Takeover proponents, organized around the Our Power citizen group, have recently been wrangling in court over the wording of the ballot question that voters might see in November. Meanwhile, CMP’s domestic parent company, Avangrid, continues to fight the proposal, contributing more than $13 million to a political action committee called Maine Affordable Energy.

The issues around the public utility fight are due to be previewed Thursday starting at 1 p.m., when a legislative committee holds a public hearing on L.D. 1611, an act to create Pine Tree Power, a nonprofit costumer-owned utility. As part of the citizen initiative process, the Legislature must formally consider the bill and is expected to vote to put the question on the ballot.



Electricity supply rates have soared over the past two years in Maine, largely because of spikes in prices for wholesale natural gas used to fuel many New England power plants. Those rates aren’t controlled by CMP or Versant, which distribute power but don’t generate it – a distinction sometimes lost on ratepayers. But regardless of the cause, consumers are likely to resent any further increase in electricity bills at a time when inflation continues to ripple through the economy.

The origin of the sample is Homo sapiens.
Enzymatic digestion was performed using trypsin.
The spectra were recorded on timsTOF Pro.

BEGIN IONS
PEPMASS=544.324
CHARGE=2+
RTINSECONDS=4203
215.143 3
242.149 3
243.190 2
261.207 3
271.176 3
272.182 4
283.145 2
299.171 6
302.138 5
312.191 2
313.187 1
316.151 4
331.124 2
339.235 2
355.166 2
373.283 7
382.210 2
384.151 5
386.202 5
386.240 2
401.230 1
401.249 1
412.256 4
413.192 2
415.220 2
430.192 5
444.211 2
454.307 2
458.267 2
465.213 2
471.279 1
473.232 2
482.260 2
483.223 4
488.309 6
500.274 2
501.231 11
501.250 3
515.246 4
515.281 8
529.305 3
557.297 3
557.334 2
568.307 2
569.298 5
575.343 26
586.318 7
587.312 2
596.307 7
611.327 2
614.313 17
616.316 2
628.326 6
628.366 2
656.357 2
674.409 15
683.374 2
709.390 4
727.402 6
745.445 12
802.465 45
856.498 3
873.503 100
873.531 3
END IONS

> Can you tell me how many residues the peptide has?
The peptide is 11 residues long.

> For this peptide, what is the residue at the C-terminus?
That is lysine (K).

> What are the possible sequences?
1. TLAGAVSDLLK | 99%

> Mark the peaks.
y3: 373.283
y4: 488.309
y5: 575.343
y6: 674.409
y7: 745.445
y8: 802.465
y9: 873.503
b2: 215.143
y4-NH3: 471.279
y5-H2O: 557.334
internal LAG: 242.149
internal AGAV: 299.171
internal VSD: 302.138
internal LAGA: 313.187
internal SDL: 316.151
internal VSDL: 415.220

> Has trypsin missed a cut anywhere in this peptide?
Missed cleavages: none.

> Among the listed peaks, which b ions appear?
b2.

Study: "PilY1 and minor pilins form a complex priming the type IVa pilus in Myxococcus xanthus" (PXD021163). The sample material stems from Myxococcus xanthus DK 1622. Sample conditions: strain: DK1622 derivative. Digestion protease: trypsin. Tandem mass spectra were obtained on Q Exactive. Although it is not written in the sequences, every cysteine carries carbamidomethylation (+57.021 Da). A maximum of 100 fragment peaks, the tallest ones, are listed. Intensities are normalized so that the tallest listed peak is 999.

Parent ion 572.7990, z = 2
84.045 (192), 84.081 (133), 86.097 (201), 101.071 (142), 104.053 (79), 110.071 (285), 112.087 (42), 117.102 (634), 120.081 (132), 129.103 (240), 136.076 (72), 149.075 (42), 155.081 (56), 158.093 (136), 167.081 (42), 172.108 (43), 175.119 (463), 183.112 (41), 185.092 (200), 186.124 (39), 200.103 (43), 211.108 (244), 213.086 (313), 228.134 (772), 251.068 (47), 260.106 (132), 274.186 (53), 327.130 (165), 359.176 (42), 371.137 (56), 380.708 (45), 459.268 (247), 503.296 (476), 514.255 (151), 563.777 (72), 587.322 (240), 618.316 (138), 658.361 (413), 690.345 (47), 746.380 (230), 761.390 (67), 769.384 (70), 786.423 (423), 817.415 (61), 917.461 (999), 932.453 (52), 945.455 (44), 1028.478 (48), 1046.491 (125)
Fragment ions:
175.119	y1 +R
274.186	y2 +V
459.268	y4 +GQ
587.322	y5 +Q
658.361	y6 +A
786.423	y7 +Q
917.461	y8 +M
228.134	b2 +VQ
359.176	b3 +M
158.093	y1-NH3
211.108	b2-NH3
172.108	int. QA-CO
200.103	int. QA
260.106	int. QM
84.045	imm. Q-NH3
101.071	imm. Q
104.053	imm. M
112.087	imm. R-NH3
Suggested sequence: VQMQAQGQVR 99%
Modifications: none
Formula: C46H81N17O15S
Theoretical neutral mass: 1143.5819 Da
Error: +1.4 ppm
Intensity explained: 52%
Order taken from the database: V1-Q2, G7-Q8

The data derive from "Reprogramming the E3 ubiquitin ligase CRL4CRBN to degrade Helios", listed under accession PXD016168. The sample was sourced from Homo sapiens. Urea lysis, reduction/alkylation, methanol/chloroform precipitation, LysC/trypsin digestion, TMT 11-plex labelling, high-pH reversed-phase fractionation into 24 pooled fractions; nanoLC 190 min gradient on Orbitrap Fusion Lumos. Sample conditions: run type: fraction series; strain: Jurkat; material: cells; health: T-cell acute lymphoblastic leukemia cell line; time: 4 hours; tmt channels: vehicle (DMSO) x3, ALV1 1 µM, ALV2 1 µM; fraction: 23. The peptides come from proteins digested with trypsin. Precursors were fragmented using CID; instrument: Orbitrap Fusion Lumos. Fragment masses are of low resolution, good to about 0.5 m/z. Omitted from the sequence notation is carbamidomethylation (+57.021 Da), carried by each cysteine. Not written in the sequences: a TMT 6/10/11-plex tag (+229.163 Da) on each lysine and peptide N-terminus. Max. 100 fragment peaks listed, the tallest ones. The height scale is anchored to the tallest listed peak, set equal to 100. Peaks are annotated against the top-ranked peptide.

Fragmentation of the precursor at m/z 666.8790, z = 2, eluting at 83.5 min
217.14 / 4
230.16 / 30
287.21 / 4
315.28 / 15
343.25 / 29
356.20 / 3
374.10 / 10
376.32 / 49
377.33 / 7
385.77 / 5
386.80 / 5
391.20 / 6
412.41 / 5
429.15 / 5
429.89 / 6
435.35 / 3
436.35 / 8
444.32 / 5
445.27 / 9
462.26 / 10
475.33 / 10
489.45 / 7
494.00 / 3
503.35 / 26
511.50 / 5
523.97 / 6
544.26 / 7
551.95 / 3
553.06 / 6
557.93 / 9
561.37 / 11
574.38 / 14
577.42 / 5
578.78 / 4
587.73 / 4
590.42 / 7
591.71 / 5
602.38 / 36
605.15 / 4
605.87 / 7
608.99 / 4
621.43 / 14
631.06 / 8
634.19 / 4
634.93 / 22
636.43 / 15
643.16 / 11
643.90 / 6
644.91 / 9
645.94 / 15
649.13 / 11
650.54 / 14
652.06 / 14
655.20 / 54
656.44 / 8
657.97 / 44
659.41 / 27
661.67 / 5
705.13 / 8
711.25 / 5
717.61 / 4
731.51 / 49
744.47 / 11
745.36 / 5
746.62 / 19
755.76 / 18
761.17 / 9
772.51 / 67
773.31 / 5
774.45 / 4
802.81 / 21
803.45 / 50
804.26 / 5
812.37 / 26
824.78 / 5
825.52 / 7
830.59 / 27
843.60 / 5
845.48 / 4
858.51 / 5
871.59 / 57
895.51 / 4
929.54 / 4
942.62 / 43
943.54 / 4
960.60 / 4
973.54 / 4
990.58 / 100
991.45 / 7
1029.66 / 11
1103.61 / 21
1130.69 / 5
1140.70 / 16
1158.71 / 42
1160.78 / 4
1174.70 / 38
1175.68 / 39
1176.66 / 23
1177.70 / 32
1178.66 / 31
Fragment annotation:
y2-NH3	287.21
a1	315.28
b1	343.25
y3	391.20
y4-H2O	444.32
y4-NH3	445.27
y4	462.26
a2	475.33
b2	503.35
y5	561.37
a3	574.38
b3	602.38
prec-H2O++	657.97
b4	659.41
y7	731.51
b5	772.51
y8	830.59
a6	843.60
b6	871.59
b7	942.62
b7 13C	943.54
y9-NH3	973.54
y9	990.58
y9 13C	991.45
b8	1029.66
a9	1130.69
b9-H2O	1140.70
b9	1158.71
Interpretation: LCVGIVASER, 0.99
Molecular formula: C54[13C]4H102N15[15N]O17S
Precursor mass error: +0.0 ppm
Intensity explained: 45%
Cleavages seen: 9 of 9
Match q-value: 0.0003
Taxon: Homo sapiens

Compounding the problem, electric rates also are set to rise in July as part of an annual adjustment of utility expenses. That increase, estimated at $9 per month by Harwood’s office, is largely to pay for long-term power purchase agreements approved by the PUC and the net energy billing costs associated with renewable energy contracts such as community solar farms. CMP is required by law to enter into those contracts.

Last May, CMP asked state regulators to approve a three-year spending plan the company said was focused on increasing reliability and upgrading the distribution system to withstand climate change. The plan would raise bills for a typical home customer by as much as $10 a month by 2026, beginning with a monthly hike of about $5 by September.

The request immediately drew opposition from Harwood, representatives of low-income and elderly groups, and the administration of Gov. Janet Mills.